In 2002, about 110,000 people were enrolled in Oregon’s Medicaid program. By 2008, budget cuts had reduced that number to 19,000. In fact, so many people were driven out of the program that the state realized it had the money to cover another 10,000 residents. In the interest of fairness, officials set up a lottery — and, quite accidentally, kicked off the most important health-care policy experiment since the 1970s.

The gold standard in research is a study that randomly chooses who gets a new treatment and who doesn’t. That way, you know your results are unaffected by differences in the two populations you’re studying. That’s hard to do with health-care insurance: Are you going to randomly refuse to give people access to medical care just to see how much worse they fare than the insured? Is that even ethical?

But in Oregon, it was happening anyway. The state, due to overwhelming demand and limited resources, was going to randomly give insurance to some via a lottery and leave the rest uninsured. And so a team of health-care policy researchers proposed the first randomized experiment to compare Medicaid — or, to their knowledge, any form of insurance — to being uninsured.

When writing a column, you want surprising results. “Health insurance doesn’t improve health” is a great headline, even if it isn’t great news. But by September of 2009, after the first year of coverage and data collection, it was clear that the Oregon experiment wasn’t returning surprising results. Just encouraging ones.

Compared with the uninsured group, those in the Medicaid sample got 30 percent more hospital care, 35 percent more outpatient care and 15 percent more prescription-drug care. There were similar gains for preventive care; mammograms were up 60 percent and cholesterol monitoring rose 20 percent. The Medicaid recipients also had fewer unpaid bills sent to collection, were 25 percent more likely to report themselves in “good” or “excellent” health, and 10 percent less likely to screen positive for depression. Perhaps the one surprise was that there was no evidence of “crowd-out”: Medicaid coverage didn’t make someone more or less likely to purchase private insurance.

All this gets to a point that is frequently obscured in a debate that’s often more concerned with cost curves than with treating heart disease. Part of health-care reform is about making health care cheaper. But the more important part is about making Americans healthier.

“There was a lot of discussion in the reform debate about whether expanding health insurance would save money,” says Katherine Baicker, an economist at Harvard University who worked on the study and served on President George W. Bush’s Council of Economic Advisers. “We don’t talk about other social programs in those terms. Extending food stamps doesn’t save money, for instance.”

In a way, what the Oregon study showed is the tragic effects of the budget cuts that made the experiment possible. In 2002, more than 100,000 Oregonians had this insurance. By 2008, only 10,000 did. The study proved how much those 90,000 had lost — and how much others might lose if the budget debate continues on its current course.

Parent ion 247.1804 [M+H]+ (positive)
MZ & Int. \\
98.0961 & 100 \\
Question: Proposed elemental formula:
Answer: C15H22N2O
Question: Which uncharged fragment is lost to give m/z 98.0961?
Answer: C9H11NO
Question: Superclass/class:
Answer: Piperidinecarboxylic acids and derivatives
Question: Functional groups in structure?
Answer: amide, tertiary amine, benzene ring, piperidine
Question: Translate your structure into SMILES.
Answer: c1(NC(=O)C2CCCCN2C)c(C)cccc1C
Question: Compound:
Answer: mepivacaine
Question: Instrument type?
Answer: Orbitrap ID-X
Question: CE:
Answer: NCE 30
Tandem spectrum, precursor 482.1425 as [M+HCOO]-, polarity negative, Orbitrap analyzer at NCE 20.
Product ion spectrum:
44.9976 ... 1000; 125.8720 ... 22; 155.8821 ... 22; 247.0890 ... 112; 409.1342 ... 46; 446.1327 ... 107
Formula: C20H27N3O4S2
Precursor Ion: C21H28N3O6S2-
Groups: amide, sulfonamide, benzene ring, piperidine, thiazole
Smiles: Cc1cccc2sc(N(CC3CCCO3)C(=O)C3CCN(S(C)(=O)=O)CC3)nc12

Senior citizens form a powerful voting bloc, with long experience protecting Medicare. Medicaid — which serves the poor, the young and the disabled — isn’t guarded by a force anywhere near as fearsome. And so, as the Republicans back off Medicare, there’s broad concern that Medicaid is going to get the ax. For instance, Paul Ryan, the Wisconsin Republican who heads the House Budget Committee, wants to repeal the Affordable Care Act’s expansion of Medicaid to 16 million Americans and ultimately cut $1.4 trillion from the $4 trillion program.

Money can’t be our only concern in the health-care system, but neither can it be something we simply ignore. And though the Oregon project’s results can’t tell us much about how to save money and improve care, it underlines the need for experiments that can. After all, this is 2011, and we are, for the first time, seeing the results from a gold-standard study examining whether being on Medicaid is better than being uninsured. We can’t wait so long for the studies showing which forms of Medicaid — and Medicare, and private insurance — deliver the most effective care for the least amount of money.

“The broad characterization of what we’ve learned is Medicaid matters,” Baicker says. “It improves your health, increases utilization, and reduces the financial strain against being insured. But what is the best way to provide Medicaid? That’s not a question our study answers.”

There have been attempts to answer this question before. In the 1970s, the Rand Corp. conducted a massive randomized experiment that gave people insurance with different levels of co-pays and found that more generous insurance didn’t appear to improve health except for the poorest of the poor. What we need now are many more randomized studies looking at different types of insurance and care.

Doing those studies right would cost money, but the returns, both in savings and health, would be enormous. After all, knowing that Medicaid matters is good, but we already sort of knew that. Knowing how to make it matter most, and for the lowest possible cost — that’s where we’re still struggling.